ValueSpeak
A Weekly Column
By Joseph Walker

"I WON'T GIVE UP ON HIM"

I recently heard about a father who was working outside his home when he noticed his 5-year-old daughter sprawled on the driveway, completely focused on the cement in front of her.

Curious, he strolled up behind her to see what was so mesmerizing. There on the driveway a caterpillar was making its way across what, for it, was a vast expanse, fraught with obstacle and danger. The girl was absolutely spellbound, watching as the creature's tiny legs and body propelled its slinky way to . . . well, wherever it was going.

"Caterpillars sure are interesting, aren't they?" the father said at last.

The little girl didn't take her eyes off the driveway. She just grunted: "Uh-huh."

"It looks like it would take a lot of work to move like that, doesn't it?" Dad asked.

"Uh-huh."

He understood. He remembered the fascination of watching creeping things crawl as a boy. They quietly watched for a few minutes, as the caterpillar struggled to negotiate a wide crack in the pavement. "Before too long," the father noted, "he won't have to worry about big cracks like that."

"Why not?" the girl wondered.

"He'll just fly over the top of it," Dad said.

For the first time, the little girl looked up. "Nuh-uhhhh," she said. "Caterpillars don't fly."

"You're right -- they don't," Dad replied. "But they turn into butterflies, and you've seen how well butterflies can fly."

"Nuh-uhhhhh," the little girl said. "You're teasing."

"It's the truth," Dad said. "You can ask Mom. One of these days this caterpillar will build a little home for itself called a cocoon, and then he'll go to sleep for a while. When he wakes up he'll crawl out of his cocoon, only by then he will have turned into a butterfly, and he'll fly away."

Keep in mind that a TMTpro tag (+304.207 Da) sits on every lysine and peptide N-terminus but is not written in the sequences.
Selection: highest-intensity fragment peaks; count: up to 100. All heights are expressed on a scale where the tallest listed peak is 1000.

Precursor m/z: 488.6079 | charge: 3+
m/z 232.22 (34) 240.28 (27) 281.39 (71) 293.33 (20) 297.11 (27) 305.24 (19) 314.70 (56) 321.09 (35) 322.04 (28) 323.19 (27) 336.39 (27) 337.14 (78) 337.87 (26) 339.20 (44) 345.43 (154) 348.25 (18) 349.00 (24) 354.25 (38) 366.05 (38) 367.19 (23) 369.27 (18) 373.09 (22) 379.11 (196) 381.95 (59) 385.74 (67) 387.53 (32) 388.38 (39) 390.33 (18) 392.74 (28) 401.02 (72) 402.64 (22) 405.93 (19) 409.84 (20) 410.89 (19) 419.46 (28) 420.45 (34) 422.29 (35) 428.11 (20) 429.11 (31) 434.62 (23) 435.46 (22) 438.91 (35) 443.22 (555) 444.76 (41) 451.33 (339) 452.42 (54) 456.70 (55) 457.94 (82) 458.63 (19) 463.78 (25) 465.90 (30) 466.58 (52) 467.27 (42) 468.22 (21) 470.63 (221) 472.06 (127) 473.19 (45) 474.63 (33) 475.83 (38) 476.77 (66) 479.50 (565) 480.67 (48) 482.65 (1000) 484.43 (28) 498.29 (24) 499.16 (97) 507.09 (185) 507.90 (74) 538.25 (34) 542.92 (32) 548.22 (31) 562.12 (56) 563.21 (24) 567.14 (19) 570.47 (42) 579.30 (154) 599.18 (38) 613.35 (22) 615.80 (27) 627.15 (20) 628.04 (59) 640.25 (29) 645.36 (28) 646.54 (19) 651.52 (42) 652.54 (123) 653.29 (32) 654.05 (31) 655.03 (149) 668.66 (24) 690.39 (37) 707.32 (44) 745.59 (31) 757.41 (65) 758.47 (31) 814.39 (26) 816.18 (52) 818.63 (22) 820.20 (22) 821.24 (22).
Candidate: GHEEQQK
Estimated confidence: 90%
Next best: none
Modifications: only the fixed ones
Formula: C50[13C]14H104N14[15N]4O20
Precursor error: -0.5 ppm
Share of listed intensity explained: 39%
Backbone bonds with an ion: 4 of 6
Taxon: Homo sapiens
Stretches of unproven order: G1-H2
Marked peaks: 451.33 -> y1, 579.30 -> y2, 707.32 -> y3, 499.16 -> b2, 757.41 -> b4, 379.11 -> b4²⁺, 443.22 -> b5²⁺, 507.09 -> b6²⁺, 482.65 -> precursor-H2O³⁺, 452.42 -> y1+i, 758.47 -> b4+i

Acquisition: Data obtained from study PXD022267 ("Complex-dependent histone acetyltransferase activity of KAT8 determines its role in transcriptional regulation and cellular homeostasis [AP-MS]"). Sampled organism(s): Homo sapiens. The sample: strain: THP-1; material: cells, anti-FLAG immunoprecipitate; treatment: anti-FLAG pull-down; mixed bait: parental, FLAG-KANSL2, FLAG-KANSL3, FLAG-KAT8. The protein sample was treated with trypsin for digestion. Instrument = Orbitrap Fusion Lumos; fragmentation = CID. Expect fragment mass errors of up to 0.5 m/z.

His daughter was suspicious. "Daddy, is this sort of like that tooth fairy story?"

"No, sweetheart," he replied, "this is true. It's really going to happen. Honest."

"Well, OK," she said. Then she smiled and turned her attention back to the caterpillar. "I was worried about him," she said. "But if he's really going to be able to fly, I won't give up on him."

All of us find ourselves occasionally limited by mortality. Sometimes we're forced by circumstances to move slowly, struggling to overcome each new obstacle in our way. At other times we encounter limitations that are even more restrictive, binding us in a cocoon of disability, depression or hardship. At such times the easiest solution would be to simply give up. And while I understand why some choose to do exactly that, I am in awe of those who refuse to surrender to life's vicissitudes. Like the caterpillar that emerges from its confining chrysalis to spread its wings as a beautiful butterfly, they burst free of the constraints mortality imposes upon them. And they fly.

Which is not to imply that one who refuses to give up in the face of adversity will always emerge victorious. That would be unrealistic, and reality must occasionally have its due. But an amazing number of courageous folks do overcome, even though it's impossible to know in advance which ones will. And the funny thing is, those who "lose" still gain much from trying -- so who's to say they haven't really won, after all?

In a world where earth-bound caterpillars end up soaring with the birds, you learn not to give up on anyone who hasn't already given up on themselves.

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--- © Joseph Walker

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Look for Joe's book, "How Can You Mend a Broken Spleen? Home Remedies for an Ailing World." It is available on-line through www.Amazon.com and barnesandnoble.com.